Queensland Election Newsletter – Issue 5

30 January 2015

With less than 24 hours left to go, babies across Queensland can breathe a sigh of relief as the threat of being cuddled by a politician eases. Speculation over the likely leadership of the LNP should Premier Campbell Newman lose his seat, and Opposition Leader Annastacia Palaszczuk’s grasp of economics, have been the points of focus in the final days ahead of Saturday’s general election of the 89 members of the Legislative Assembly.

Leadership of an LNP Government made a resurgence this week, with yet another ReachTEL poll in the Premier’s seat of Ashgrove showing Newman behind ALP challenger, Kate Jones.  According to the poll, Newman’s support has slipped from 43.7 per cent to 42.3 per cent over the past two weeks of the election. Although Jones’ support has at the same time dropped, from 47.6 per cent to 46.5 per cent, with the benefit of Greens preferences, she has extended her lead over the Premier in the 2PP vote and is now ahead 54 per cent to 46 per cent.  Newman and his LNP colleagues have consistently sought to neutralise the issue and debate about his possible successor, stridently repeating that they believe either the Premier will win his seat and the Government will be returned or that Newman will lose his seat and the LNP will lose the State.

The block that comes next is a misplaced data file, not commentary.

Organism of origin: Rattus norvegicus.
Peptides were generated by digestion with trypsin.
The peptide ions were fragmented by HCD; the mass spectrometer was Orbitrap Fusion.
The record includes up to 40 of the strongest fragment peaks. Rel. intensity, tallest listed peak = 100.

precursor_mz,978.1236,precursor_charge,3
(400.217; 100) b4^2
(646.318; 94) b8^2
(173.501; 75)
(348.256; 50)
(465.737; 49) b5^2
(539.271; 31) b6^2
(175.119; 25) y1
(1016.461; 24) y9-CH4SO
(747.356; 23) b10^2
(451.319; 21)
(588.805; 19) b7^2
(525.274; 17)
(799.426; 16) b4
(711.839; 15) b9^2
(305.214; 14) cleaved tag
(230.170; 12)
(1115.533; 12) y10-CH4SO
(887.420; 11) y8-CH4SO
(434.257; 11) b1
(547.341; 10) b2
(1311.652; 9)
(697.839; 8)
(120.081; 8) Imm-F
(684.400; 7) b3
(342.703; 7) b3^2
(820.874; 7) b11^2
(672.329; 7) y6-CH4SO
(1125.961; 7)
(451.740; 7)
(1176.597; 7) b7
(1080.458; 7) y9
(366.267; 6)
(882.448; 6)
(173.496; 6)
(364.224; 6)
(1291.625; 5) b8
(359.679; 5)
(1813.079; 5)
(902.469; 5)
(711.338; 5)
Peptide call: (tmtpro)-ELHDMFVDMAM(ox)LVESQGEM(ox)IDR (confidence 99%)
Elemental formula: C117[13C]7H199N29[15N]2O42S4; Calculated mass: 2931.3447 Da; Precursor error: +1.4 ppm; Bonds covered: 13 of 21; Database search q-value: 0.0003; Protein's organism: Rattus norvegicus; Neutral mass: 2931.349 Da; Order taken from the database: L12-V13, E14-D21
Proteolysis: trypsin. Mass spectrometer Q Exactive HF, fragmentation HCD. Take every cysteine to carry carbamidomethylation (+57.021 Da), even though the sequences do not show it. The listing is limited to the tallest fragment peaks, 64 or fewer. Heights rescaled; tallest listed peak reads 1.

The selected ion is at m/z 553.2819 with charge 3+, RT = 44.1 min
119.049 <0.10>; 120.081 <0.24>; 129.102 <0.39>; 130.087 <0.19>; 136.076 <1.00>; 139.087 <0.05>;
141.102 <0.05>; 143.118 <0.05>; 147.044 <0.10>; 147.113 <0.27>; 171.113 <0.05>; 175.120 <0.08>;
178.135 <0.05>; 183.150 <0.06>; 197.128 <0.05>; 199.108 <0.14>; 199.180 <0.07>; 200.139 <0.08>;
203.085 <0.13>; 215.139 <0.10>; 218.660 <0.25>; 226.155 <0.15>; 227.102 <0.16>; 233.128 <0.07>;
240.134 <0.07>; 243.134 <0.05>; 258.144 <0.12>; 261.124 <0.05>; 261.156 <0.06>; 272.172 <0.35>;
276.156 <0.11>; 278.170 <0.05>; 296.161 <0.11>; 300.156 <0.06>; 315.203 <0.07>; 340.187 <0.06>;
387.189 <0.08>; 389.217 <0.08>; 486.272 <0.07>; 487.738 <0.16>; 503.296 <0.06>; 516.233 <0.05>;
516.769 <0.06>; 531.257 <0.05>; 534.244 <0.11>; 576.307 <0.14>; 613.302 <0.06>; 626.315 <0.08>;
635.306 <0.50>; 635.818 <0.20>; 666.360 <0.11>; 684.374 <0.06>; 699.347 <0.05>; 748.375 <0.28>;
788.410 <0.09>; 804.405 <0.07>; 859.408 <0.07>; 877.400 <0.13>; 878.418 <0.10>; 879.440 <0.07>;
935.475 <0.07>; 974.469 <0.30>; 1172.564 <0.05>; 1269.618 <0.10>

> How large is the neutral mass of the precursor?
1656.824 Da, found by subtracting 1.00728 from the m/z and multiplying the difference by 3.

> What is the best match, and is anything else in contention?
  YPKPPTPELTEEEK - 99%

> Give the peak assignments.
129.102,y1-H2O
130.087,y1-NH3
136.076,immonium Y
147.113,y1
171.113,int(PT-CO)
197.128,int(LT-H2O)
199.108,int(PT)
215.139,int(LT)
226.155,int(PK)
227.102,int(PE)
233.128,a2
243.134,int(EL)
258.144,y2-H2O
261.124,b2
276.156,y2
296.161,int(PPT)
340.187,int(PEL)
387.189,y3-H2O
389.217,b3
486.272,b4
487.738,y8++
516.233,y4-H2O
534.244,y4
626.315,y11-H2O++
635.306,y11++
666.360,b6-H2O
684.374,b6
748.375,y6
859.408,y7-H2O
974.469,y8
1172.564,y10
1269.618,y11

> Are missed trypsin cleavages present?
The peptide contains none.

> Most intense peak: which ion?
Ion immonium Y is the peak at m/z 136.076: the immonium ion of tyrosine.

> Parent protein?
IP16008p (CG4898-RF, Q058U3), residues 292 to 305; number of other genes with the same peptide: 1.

Opposition Leader Annastacia Palaszczuk’s charm offensive across Queensland continued this week, with the one perceived hiccup being her inability to provide the rate of GST in a radio interview.  While wooing voters, she has made few big ticket policy announcements and spending commitments have continued to be modest in stark contrast to the LNP.

In terms of policy, the key differentiator between the major parties at this election remains assets sales.  On the LNP side, the proposed sale of assets has created a sizable war chest for the Government from which infrastructure and other commitments will be met.  Premier Newman has used this to announce a raft of new spending commitments in the final week while at the same time, keeping to its messages around paying down debt.

Perhaps to underline the Party’s economic management prowess, while unveiling election costings, Treasurer Tim Nicholls announced he had found an additional $1.3 billion for funding its commitments; for Labor, the decision to oppose privatisation has curtailed spending commitments.  Campaign commitments from the LNP now total $6.049 billion, while the ALP has only committed to $1.274 billion in spending.

Perhaps one of the greatest surprises of the campaign was the Premier’s accusation that criminal bikie gangs were funding the ALP campaign and that these funds were being funneled via the Construction Forestry Mining and Energy Union (CFMEU).  Sources from both sides of politics have indicated these statements first made at a Town Hall-style leaders debate a week ago have been detrimental to the LNP’s statewide vote and in particular, the Premier’s prospects of being elected in Ashgrove.

The Queensland electorate is clearly wary and weary of politicians making unsubstantiated claims in relation to issues of probity.  At the 2012 poll, then Premier Bligh’s comments on these issues saw the ALP’s vote crash over the final ten days of the campaign.  While the outcome is unlikely to be as extreme, there are parallels to this year’s election.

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